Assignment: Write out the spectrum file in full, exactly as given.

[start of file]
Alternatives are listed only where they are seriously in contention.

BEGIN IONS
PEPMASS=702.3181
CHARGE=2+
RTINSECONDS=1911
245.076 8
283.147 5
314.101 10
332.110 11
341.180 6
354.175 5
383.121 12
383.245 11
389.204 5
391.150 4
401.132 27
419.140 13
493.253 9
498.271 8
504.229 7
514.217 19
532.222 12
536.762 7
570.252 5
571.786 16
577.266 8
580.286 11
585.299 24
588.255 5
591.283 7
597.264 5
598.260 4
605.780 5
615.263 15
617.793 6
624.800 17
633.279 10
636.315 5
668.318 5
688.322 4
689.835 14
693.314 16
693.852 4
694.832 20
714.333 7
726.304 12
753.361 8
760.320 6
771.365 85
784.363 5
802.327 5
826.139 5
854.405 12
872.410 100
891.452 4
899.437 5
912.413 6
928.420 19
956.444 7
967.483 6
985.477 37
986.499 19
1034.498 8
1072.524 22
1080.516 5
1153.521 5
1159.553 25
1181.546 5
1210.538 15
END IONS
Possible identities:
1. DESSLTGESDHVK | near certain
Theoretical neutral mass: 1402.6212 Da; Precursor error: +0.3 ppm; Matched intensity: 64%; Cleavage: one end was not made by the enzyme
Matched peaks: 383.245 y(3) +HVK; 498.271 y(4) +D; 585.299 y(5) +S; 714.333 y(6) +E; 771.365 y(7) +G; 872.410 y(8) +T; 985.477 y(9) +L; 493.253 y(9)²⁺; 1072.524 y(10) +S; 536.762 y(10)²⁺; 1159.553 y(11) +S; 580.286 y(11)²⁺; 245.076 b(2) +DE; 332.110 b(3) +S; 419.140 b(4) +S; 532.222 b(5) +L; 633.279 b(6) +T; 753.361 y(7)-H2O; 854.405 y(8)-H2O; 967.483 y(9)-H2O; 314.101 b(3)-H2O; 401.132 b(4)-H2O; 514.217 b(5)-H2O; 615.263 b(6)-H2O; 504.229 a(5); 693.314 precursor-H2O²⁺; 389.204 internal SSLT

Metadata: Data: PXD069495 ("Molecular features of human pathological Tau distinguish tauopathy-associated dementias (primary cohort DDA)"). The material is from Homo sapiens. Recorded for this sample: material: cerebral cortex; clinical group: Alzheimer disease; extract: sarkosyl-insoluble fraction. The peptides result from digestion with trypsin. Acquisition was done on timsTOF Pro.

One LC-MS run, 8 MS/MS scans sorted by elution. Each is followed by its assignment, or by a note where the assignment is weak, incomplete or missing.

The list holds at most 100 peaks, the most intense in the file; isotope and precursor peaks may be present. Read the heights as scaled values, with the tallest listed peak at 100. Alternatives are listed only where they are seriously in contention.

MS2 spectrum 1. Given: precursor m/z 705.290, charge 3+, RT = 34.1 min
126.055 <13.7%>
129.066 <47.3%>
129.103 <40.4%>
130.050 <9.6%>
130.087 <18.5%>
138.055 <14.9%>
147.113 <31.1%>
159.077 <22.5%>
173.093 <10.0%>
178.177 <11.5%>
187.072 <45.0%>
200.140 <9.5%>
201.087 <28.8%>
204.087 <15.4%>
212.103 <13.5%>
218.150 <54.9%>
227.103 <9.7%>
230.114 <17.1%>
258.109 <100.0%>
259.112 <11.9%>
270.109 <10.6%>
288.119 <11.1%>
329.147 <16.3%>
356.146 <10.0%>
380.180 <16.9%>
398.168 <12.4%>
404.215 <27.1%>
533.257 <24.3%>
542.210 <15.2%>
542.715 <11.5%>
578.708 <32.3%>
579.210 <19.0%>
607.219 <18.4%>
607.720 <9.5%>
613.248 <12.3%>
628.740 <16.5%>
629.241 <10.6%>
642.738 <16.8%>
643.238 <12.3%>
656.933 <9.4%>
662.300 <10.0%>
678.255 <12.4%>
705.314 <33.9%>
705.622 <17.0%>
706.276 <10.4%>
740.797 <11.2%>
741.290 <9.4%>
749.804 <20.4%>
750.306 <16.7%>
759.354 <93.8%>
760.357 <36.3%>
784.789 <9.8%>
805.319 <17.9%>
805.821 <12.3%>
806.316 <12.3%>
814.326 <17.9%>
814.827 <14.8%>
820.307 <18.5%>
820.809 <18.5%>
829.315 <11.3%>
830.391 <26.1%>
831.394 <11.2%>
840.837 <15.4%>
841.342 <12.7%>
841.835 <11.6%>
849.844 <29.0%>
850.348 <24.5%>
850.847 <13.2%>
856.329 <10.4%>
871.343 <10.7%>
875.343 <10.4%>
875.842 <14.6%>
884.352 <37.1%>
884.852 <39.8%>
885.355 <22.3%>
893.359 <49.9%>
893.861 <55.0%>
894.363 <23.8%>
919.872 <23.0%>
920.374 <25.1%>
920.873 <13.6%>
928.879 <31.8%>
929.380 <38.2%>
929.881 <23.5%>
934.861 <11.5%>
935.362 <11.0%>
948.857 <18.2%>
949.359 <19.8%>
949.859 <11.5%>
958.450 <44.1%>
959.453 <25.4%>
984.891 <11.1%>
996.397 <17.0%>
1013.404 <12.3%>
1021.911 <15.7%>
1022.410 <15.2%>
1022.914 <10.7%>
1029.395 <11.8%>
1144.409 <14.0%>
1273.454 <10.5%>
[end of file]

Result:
Alternatives are listed only where they are seriously in contention.

BEGIN IONS
PEPMASS=702.3181
CHARGE=2+
RTINSECONDS=1911
245.076 8
283.147 5
314.101 10
332.110 11
341.180 6
354.175 5
383.121 12
383.245 11
389.204 5
391.150 4
401.132 27
419.140 13
493.253 9
498.271 8
504.229 7
514.217 19
532.222 12
536.762 7
570.252 5
571.786 16
577.266 8
580.286 11
585.299 24
588.255 5
591.283 7
597.264 5
598.260 4
605.780 5
615.263 15
617.793 6
624.800 17
633.279 10
636.315 5
668.318 5
688.322 4
689.835 14
693.314 16
693.852 4
694.832 20
714.333 7
726.304 12
753.361 8
760.320 6
771.365 85
784.363 5
802.327 5
826.139 5
854.405 12
872.410 100
891.452 4
899.437 5
912.413 6
928.420 19
956.444 7
967.483 6
985.477 37
986.499 19
1034.498 8
1072.524 22
1080.516 5
1153.521 5
1159.553 25
1181.546 5
1210.538 15
END IONS
Possible identities:
1. DESSLTGESDHVK | near certain
Theoretical neutral mass: 1402.6212 Da; Precursor error: +0.3 ppm; Matched intensity: 64%; Cleavage: one end was not made by the enzyme
Matched peaks: 383.245 y(3) +HVK; 498.271 y(4) +D; 585.299 y(5) +S; 714.333 y(6) +E; 771.365 y(7) +G; 872.410 y(8) +T; 985.477 y(9) +L; 493.253 y(9)²⁺; 1072.524 y(10) +S; 536.762 y(10)²⁺; 1159.553 y(11) +S; 580.286 y(11)²⁺; 245.076 b(2) +DE; 332.110 b(3) +S; 419.140 b(4) +S; 532.222 b(5) +L; 633.279 b(6) +T; 753.361 y(7)-H2O; 854.405 y(8)-H2O; 967.483 y(9)-H2O; 314.101 b(3)-H2O; 401.132 b(4)-H2O; 514.217 b(5)-H2O; 615.263 b(6)-H2O; 504.229 a(5); 693.314 precursor-H2O²⁺; 389.204 internal SSLT

Metadata: Data: PXD069495 ("Molecular features of human pathological Tau distinguish tauopathy-associated dementias (primary cohort DDA)"). The material is from Homo sapiens. Recorded for this sample: material: cerebral cortex; clinical group: Alzheimer disease; extract: sarkosyl-insoluble fraction. The peptides result from digestion with trypsin. Acquisition was done on timsTOF Pro.

One LC-MS run, 8 MS/MS scans sorted by elution. Each is followed by its assignment, or by a note where the assignment is weak, incomplete or missing.

The list holds at most 100 peaks, the most intense in the file; isotope and precursor peaks may be present. Read the heights as scaled values, with the tallest listed peak at 100. Alternatives are listed only where they are seriously in contention.

MS2 spectrum 1. Given: precursor m/z 705.290, charge 3+, RT = 34.1 min
126.055 <13.7%>
129.066 <47.3%>
129.103 <40.4%>
130.050 <9.6%>
130.087 <18.5%>
138.055 <14.9%>
147.113 <31.1%>
159.077 <22.5%>
173.093 <10.0%>
178.177 <11.5%>
187.072 <45.0%>
200.140 <9.5%>
201.087 <28.8%>
204.087 <15.4%>
212.103 <13.5%>
218.150 <54.9%>
227.103 <9.7%>
230.114 <17.1%>
258.109 <100.0%>
259.112 <11.9%>
270.109 <10.6%>
288.119 <11.1%>
329.147 <16.3%>
356.146 <10.0%>
380.180 <16.9%>
398.168 <12.4%>
404.215 <27.1%>
533.257 <24.3%>
542.210 <15.2%>
542.715 <11.5%>
578.708 <32.3%>
579.210 <19.0%>
607.219 <18.4%>
607.720 <9.5%>
613.248 <12.3%>
628.740 <16.5%>
629.241 <10.6%>
642.738 <16.8%>
643.238 <12.3%>
656.933 <9.4%>
662.300 <10.0%>
678.255 <12.4%>
705.314 <33.9%>
705.622 <17.0%>
706.276 <10.4%>
740.797 <11.2%>
741.290 <9.4%>
749.804 <20.4%>
750.306 <16.7%>
759.354 <93.8%>
760.357 <36.3%>
784.789 <9.8%>
805.319 <17.9%>
805.821 <12.3%>
806.316 <12.3%>
814.326 <17.9%>
814.827 <14.8%>
820.307 <18.5%>
820.809 <18.5%>
829.315 <11.3%>
830.391 <26.1%>
831.394 <11.2%>
840.837 <15.4%>
841.342 <12.7%>
841.835 <11.6%>
849.844 <29.0%>
850.348 <24.5%>
850.847 <13.2%>
856.329 <10.4%>
871.343 <10.7%>
875.343 <10.4%>
875.842 <14.6%>
884.352 <37.1%>
884.852 <39.8%>
885.355 <22.3%>
893.359 <49.9%>
893.861 <55.0%>
894.363 <23.8%>
919.872 <23.0%>
920.374 <25.1%>
920.873 <13.6%>
928.879 <31.8%>
929.380 <38.2%>
929.881 <23.5%>
934.861 <11.5%>
935.362 <11.0%>
948.857 <18.2%>
949.359 <19.8%>
949.859 <11.5%>
958.450 <44.1%>
959.453 <25.4%>
984.891 <11.1%>
996.397 <17.0%>
1013.404 <12.3%>
1021.911 <15.7%>
1022.410 <15.2%>
1022.914 <10.7%>
1029.395 <11.8%>
1144.409 <14.0%>
1273.454 <10.5%>